Nationally, home affordabilityhas improved an average of 35% since the 1985-2000 period, Zillow says,based on home price and income data in 143 major U.S. markets. Consumersnow spend an average 13% of their monthly gross incomes on mortgagepayments vs. 20% historically. In mid-2006, at the height of the housingboom, it was 24%.
Alison and Nicholas Arnold of Wilmington, N.C.,recently bought their first home: a four-bedroom, 3.5-bath home for$372,000. Their market suffered a 31% decline in home values in the pastfive years, Zillow data show.
The lower home prices and goodinterest rates enabled the couple to buy such a big home, says AlisonArnold, a 28-year-old health coach.
"We wanted something we could grow into," she says.
• Prices. Rising prices are convincing buyers that it's time to act.
Buyersthink "they have to rush in or they'll miss the bottom," says Liz AnnSonders, Schwab's chief investment strategist. Sonders says thecombination of low interest rates and rising prices has created the"inflection point" in the market where things stop getting worse andstart getting better.
"Consumers now recognize that houses are notgoing to get cheaper tomorrow," says Martin Connor, chief financialofficer of home builder Toll Bros.
Jose Frausto, 37, asecond-grade school teacher in Whittier, Calif., says he timed his firsthome purchase just right. The lifelong renter, along with his wife,Gabriella, 35, recently bought a $343,000 four-bedroom, one-bath home.
TheFraustos started shopping in late spring. They lost 10 home bids tocash buyers and investors. By the time they purchased, similar homes hadrisen in price by $10,000, Jose Frausto says. Median home prices in thearea fell 36% from 2006 through 2010, DataQuick data show.
"I think I got in at the right time," Jose Frausto says.
Evenif home price gains slow from their current pace, the fact that they'renot falling will help more buyers get into the market, says GlennKelman, CEO of online brokerage Redfin.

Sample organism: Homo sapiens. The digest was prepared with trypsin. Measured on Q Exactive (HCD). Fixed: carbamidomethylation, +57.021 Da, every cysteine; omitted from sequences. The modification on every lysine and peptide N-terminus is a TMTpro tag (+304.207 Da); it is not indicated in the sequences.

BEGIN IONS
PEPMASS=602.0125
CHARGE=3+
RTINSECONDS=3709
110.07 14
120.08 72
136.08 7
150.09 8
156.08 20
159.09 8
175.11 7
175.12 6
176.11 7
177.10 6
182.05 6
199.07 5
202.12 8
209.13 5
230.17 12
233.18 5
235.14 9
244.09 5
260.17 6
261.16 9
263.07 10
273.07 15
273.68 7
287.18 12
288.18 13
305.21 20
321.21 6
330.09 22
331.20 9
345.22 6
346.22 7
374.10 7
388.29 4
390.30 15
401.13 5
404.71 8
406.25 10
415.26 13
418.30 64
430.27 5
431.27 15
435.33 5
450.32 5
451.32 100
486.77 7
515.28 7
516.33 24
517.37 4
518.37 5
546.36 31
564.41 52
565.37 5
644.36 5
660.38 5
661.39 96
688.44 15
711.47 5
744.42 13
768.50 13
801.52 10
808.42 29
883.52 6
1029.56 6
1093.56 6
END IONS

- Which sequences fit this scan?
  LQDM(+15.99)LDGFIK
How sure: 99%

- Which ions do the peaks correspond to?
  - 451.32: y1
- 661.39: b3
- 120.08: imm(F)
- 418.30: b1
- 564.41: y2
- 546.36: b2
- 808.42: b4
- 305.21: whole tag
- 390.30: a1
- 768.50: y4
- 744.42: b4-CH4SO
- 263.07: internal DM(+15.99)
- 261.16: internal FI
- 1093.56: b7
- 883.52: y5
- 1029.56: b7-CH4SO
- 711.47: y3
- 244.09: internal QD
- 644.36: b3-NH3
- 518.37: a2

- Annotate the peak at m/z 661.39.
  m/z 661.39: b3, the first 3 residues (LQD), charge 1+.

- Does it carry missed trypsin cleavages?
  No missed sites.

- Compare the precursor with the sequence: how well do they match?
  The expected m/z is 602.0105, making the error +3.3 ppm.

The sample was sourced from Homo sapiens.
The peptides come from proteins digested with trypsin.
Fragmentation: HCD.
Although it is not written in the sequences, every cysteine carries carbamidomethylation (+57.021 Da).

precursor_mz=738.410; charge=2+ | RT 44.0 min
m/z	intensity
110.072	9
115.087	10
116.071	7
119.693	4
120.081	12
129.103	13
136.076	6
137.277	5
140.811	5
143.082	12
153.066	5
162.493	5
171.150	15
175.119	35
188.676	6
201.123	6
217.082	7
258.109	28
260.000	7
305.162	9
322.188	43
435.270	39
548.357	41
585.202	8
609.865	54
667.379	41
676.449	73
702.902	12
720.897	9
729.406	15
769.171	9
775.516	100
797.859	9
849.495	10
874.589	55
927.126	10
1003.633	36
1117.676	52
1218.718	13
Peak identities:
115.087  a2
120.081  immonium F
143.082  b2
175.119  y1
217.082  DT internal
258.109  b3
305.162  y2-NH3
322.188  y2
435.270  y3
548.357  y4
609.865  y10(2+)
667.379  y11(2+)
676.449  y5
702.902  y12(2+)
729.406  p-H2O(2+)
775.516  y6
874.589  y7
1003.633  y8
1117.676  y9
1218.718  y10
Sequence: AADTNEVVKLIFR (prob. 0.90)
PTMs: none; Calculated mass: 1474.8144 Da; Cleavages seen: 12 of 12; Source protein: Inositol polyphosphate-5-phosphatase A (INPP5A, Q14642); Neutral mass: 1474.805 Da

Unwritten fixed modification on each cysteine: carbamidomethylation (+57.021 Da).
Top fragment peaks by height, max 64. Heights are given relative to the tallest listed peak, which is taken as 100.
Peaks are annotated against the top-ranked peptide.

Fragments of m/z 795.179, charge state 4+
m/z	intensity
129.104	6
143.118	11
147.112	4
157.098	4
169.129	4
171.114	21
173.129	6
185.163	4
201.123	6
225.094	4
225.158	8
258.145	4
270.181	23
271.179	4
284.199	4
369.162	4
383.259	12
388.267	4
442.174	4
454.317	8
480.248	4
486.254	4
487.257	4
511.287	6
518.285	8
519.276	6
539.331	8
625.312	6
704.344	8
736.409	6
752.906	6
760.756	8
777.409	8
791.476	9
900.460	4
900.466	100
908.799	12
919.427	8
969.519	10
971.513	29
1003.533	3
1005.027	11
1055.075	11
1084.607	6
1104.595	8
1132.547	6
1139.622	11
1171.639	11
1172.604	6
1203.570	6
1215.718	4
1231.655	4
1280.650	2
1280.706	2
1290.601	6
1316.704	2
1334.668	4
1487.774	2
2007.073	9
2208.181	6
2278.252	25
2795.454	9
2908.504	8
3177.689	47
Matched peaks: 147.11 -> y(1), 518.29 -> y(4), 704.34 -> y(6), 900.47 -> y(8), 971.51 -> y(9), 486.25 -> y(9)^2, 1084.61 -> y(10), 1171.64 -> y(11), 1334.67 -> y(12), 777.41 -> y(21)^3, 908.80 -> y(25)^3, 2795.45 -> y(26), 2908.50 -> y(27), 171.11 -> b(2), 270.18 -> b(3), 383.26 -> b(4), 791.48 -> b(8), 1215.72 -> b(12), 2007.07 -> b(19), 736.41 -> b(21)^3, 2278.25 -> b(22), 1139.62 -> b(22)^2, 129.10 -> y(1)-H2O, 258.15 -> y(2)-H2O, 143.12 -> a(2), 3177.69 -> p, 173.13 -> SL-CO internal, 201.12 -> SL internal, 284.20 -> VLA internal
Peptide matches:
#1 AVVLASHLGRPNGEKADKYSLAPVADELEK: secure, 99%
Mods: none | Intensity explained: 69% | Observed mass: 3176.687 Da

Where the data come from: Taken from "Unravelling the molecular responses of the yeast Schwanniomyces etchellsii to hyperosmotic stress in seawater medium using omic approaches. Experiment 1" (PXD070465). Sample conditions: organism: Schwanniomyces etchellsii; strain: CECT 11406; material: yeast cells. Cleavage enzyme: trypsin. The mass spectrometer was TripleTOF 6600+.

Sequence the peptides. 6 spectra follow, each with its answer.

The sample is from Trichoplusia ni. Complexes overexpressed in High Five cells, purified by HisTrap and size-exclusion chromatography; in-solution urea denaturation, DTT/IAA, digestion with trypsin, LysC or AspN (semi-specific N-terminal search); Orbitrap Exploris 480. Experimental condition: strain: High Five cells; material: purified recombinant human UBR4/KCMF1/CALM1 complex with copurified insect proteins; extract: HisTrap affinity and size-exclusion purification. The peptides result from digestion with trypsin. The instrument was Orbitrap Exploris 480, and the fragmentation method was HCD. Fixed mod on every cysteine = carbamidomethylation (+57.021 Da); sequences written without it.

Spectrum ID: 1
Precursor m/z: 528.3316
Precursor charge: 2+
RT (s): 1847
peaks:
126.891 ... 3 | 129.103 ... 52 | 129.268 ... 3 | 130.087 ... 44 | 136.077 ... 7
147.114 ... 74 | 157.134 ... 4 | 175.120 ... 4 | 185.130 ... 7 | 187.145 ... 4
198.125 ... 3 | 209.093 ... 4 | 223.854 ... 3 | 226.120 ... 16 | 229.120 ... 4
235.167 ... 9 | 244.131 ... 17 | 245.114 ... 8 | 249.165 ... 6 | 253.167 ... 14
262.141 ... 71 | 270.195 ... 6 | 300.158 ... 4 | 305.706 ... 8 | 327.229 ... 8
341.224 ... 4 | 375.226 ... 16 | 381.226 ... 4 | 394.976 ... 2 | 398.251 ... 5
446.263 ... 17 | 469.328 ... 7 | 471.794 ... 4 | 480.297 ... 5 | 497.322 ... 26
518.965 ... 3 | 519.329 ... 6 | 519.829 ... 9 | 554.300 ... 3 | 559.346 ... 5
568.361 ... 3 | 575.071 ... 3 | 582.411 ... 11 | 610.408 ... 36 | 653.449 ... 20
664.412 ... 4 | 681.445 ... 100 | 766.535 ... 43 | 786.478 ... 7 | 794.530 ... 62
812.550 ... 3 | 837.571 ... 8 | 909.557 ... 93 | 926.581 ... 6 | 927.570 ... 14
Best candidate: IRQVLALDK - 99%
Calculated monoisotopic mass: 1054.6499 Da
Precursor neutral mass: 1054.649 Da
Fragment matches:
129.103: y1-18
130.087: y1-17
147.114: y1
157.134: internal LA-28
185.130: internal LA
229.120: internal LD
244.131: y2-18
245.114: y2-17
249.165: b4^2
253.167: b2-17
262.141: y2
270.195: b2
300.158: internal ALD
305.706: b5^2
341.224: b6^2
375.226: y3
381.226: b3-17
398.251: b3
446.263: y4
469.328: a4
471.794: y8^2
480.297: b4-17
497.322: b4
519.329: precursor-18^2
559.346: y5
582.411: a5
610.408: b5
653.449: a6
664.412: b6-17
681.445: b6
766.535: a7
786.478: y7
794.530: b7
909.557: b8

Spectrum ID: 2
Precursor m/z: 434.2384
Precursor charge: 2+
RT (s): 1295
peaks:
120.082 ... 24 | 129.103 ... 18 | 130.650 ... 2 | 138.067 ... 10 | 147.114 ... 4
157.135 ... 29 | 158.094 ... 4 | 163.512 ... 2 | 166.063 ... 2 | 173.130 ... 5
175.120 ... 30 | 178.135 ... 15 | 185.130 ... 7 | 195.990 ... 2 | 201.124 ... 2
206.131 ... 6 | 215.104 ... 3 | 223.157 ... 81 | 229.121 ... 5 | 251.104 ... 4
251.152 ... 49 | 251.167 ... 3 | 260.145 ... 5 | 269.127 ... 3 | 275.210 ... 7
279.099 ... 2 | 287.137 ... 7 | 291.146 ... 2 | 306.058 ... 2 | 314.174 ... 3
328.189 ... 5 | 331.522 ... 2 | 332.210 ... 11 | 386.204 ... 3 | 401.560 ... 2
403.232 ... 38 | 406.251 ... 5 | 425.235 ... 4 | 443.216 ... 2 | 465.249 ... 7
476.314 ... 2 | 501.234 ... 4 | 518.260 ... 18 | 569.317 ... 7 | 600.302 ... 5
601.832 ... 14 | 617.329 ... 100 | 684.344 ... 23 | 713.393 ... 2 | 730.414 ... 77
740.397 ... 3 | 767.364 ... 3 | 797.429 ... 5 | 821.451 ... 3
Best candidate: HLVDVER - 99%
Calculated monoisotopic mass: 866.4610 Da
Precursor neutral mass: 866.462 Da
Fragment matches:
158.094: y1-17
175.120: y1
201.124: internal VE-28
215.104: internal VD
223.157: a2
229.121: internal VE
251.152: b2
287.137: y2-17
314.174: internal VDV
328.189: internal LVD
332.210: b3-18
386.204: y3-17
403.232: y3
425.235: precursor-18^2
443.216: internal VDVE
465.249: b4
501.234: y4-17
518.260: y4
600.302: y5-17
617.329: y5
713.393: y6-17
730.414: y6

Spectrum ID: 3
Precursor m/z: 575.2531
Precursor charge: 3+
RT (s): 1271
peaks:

• Stronger economy.The nation's unemployment rate dropped to 7.9% in October from its peakof 10% in the fall of 2009. Employed people buy homes and are lesslikely to default on home loans. Stock prices are up despite recentjitters about the fiscal cliff. The Conference Board reported Tuesdaythat consumer confidence in November was at its highest level in 4 1/2years and that 6.9% of those surveyed said they plan to buy a housewithin six months. That's the highest percentage in two years.
Asthe economy improves, so does the pace of how quickly people formhouseholds, which drives housing demand. At the depth of the financialcrisis in 2008, household formation fell to one-fourth its historicallevel. Now, it's clawed back to about half its historical level, sayseconomist Humphries.
Some of those new households are likely to behome buyers instead of renters, given the rising cost to rent and thediminished cost to own, says Jed Kolko, chief economist of real estatewebsite Trulia.
In 100 large metros, the average cost of owning ahome is now 45% cheaper than renting, Kolko's data show. Thatcalculation considers the tax benefits of owning and assumes thatsomeone lives in the house for seven years.
Near the height of thehousing bubble six years ago -- when home prices and mortgage rateswere far higher -- it was 13% cheaper to rent than to own, Kolko'sanalysis shows.
Despite signs ofstrength, housing analysts who fear continued weakness say the market'sgrowing strength lacks durability. Indeed, some economists worry thatprices may resume falling if the U.S. suffers from the slowing globaleconomy or the European debt crisis, or falls into recession from thecombination of federal tax increases and spending cuts on tap inJanuary.
"While there's a good chance prices will go up from here,I'm still not ready to call the bottom," Shiller said in a recentinterview with USA TODAY. He has repeatedly expressed concerns that homeprices won't rise much for years or could even fall, given a bigeconomic shock."There's such wishful thinking that it's all fixed. ... Wehave a lot of headwinds."